HomeEntertainmentMusicDolly Parton’s Most Underrated Songs

Dolly Parton’s Most Underrated Songs

by Clayton Edwards
(Photo by George Rose/Getty Images)

Dolly Parton’s musical catalog stretches over sixty years. She has released some of the biggest hits in country music. Songs like “Jolene”, “Coat of Many Colors”, and “I Will Always Love You” are pretty much standards at this point. However, she has a whole heap of B-sides and album cuts that have been almost completely overlooked. We’re going to dive into some of those overlooked tracks and highlight some of the best.

Mule Skinner Blues

We’re going to start the dive slowly, by just dipping our toes into the water. “Mule Skinner Blues” was actually a hit for Dolly Parton. In fact, it was her first solo hit. Porter Wagoner talked her into recording it as a gimmick and it worked out well. This song really helped to launch her solo career. It has been largely overlooked in recent years though. This underrated tune deserves another listen:

Jimmy Rodgers originally cut this song as one of his Blue Yodels. So, not only do we get to hear Dolly sing about being a mule skinner but we also get to hear her yodel. The fact that she yodels really well should come as a surprise to no one. The tune is great and doesn’t get enough love, even if it was a hit.

Cash on the Barrelhead

Back in 1999 Dolly Parton released a bluegrass album called “The Grass is Blue” this album saw her doing a handful of covers as well as some originals. This song is a Louvin Brothers cover. It sees Dolly taking on the role of a lady who is down on her luck and can’t seem to catch a break. It’s a fun tune and Parton makes it her own.

I’ll Oilwells Love You

This song comes off of Dolly Parton’s 1968 album “Just Because I’m a Woman” and sees Dolly taking on the role of a gold digger. Black gold, that is. Texas tea. She sings about marrying an oil tycoon for his money. The refrain, “I’ll oil wells love you, I’ll oil wells care, I’ll oil wells need you, I want you oil wells, dear,” is clever and funny. Above all, it’s an incredibly catchy tune that might end up in your head for days at a time.

Gypsy, Joe, and Me

This one comes from Dolly Parton’s 1969 album “My Blue Ridge Mountain Boy” and is the first sad song on the list. The narrative in the song follows a woman, her boyfriend Joe, and their dog Gypsy. They live a sweet hobo life, just being happy on the road together. That is until Gypsy gets hit by a car. Later, Joe dies in the narrator’s arms. It ends poorly for everyone. Listen to the song… it’s a good story, and Dolly tells it so well.


Do you remember that horrible movie “Rhinestone” that starred Sylvester Stallone and Dolly Parton? If you do, I’m truly sorry. One good thing to come out of the was the soundtrack, though. This may not be the best song of that album but it sure is fun. It’s all about a guy who turns into a monster when he drinks. For the most part, though, he’s a fun monster. He dances, sings, and steals the hearts of women. It’s really more of a Jekyll and Hyde situation than a Frankenstein’s monster story but it still works pretty well. Good times, great voice. What else could you ask for?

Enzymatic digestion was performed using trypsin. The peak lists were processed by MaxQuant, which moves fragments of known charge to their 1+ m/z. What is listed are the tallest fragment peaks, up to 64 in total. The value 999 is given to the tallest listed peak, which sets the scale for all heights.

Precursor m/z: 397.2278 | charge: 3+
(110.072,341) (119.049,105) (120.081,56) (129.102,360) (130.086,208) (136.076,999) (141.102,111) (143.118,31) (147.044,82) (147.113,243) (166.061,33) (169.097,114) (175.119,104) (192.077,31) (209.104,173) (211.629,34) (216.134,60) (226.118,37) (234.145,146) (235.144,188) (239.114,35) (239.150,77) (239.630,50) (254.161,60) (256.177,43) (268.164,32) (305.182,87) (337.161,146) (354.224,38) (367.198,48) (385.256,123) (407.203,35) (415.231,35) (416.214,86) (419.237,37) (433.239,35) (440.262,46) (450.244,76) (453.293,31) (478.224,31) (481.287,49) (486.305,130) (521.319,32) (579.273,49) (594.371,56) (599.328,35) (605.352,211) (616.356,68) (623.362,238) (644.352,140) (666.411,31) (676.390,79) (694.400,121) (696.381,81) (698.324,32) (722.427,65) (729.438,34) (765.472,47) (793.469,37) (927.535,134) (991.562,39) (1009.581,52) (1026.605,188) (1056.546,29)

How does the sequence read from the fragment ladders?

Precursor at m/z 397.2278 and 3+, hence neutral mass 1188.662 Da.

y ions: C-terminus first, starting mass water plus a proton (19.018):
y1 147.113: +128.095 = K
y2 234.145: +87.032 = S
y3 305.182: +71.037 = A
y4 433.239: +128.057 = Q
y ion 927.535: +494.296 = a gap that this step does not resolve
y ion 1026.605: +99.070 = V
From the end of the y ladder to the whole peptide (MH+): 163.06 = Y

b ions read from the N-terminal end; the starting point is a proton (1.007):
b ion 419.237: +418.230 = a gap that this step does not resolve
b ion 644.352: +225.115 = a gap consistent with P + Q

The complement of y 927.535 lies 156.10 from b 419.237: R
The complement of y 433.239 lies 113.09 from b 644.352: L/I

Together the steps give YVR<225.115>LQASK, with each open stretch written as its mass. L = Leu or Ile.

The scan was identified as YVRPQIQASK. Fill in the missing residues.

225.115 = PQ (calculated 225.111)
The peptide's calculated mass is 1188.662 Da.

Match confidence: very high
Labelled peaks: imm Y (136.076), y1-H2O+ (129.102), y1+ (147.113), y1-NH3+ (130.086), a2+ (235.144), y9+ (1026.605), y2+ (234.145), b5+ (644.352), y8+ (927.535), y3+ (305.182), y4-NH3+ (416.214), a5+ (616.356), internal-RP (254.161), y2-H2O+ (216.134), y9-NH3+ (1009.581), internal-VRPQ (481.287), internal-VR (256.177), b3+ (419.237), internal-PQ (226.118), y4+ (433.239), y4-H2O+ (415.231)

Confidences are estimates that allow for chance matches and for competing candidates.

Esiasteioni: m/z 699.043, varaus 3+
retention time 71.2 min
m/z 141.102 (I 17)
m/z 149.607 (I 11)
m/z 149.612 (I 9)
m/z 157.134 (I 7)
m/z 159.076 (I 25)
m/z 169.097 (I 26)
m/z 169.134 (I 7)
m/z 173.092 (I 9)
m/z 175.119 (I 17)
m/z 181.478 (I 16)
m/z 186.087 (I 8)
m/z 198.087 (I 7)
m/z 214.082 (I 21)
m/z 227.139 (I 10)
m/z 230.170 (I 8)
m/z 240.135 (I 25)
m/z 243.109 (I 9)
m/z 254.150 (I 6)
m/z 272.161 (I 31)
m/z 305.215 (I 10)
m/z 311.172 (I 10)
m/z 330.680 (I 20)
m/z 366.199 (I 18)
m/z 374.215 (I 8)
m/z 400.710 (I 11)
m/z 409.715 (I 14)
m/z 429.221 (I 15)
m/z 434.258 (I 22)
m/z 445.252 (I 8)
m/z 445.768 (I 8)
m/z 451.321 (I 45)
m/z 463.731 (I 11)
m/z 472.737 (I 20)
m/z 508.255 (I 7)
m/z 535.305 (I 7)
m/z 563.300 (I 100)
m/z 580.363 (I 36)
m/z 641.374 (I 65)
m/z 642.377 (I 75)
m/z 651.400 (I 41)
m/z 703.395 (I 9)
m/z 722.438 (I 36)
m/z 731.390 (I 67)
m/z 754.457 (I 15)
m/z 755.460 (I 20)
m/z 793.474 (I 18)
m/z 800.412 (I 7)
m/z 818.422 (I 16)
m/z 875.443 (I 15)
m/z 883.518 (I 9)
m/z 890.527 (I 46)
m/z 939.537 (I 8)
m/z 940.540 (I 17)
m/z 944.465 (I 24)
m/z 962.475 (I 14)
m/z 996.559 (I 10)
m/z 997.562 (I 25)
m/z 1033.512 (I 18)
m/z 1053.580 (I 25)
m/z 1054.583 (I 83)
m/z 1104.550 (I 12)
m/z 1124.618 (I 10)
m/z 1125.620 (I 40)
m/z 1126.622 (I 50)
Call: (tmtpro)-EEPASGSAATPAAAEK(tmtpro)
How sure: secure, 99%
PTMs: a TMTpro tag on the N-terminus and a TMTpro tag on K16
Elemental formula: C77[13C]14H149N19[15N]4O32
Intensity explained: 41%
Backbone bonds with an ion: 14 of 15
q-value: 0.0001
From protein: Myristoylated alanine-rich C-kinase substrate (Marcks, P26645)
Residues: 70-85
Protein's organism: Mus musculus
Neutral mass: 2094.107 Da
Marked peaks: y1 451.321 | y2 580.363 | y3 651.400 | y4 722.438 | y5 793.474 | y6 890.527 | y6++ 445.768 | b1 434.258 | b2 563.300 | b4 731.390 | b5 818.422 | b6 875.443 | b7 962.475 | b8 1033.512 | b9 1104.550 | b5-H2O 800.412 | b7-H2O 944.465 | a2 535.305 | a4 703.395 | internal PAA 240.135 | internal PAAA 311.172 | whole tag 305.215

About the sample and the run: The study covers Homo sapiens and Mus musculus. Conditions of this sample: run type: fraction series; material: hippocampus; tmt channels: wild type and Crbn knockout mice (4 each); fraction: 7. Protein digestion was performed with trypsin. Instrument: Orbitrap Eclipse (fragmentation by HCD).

The Bridge

“Just Because I’m a Woman” has so many great songs on it. This one is another sad story song. It starts happily enough. A couple has their first kiss on a bridge. That place becomes their favorite spot to hang out. Things happen, and by the end of the song, the narrator is about to throw herself from that same bridge.

Shine On

This song comes from Dolly Parton’s 1998 album “Hungry Again” and sees Dolly repurposing one of the most well-known melodies in western musical history. Dolly sings a song of inspiration and love over the tune of “Amazing Grace.” It’s a gorgeous song that shines a light on Dolly’s faith.

Daddy’s Moonshine Still

This one comes from Dolly’s 1971 album “Joshua” and is one of the most interesting moonshiner songs out there. Drinking, making, or bootlegging moonshine have all been the subject of countless country and bluegrass songs over the years. This song, though, focuses on the family of a moonshiner. In particular, Dolly Parton takes on the role of a bootlegger’s daughter. It’s an angry song with a great story at the center of it. Give it a listen.

The Grass is Blue

The title track of Dolly Parton’s 1999 bluegrass album is highly underrated. The best bluegrass songs are sad songs. Whether they’re about being heartbroken or hanged, a little bit of pain goes a long way in bluegrass. This song is just about as lonesome as it gets. There is no flashy flat-picking nor will you find a hot banjo break. What you will find, however, is a song about the denial of pain. “I’m perfectly fine, and I don’t miss you. The sky is green and the grass is blue.”


Dolly Parton does some killer covers. She can make just about any song her own. She proved this with the song “Shine” from her 2001 album “Little Sparrow.” The song was originally by the alternative rock band Collective Soul. If you listened to rock radio in the 90s, you probably remember the main riff from the song. Dolly and company turn this alt-rock hit into a bluegrass tune while maintaining the original vocal pattern.

This song was single and it did win a Grammy. Yet it is still highly underrated. Seriously, when is the last time someone brought this song up?

PMS Blues

Last year, Priscilla Block had a viral hit with the song “PMS.” Dolly Parton recorded “PMS Blues” back in 1994. It just goes to show that every generation needs a song about the hardships of womanhood. The song was included on her album “Heartsongs: Live from Home.”

As you could imagine, it’s a song about the woes of PMS sang with Dolly’s wit and humor. The song kicks off with her asking why Eve couldn’t just leave that apple on the tree. The song is hilarious. This might be the most underrated Dolly Parton song in existence.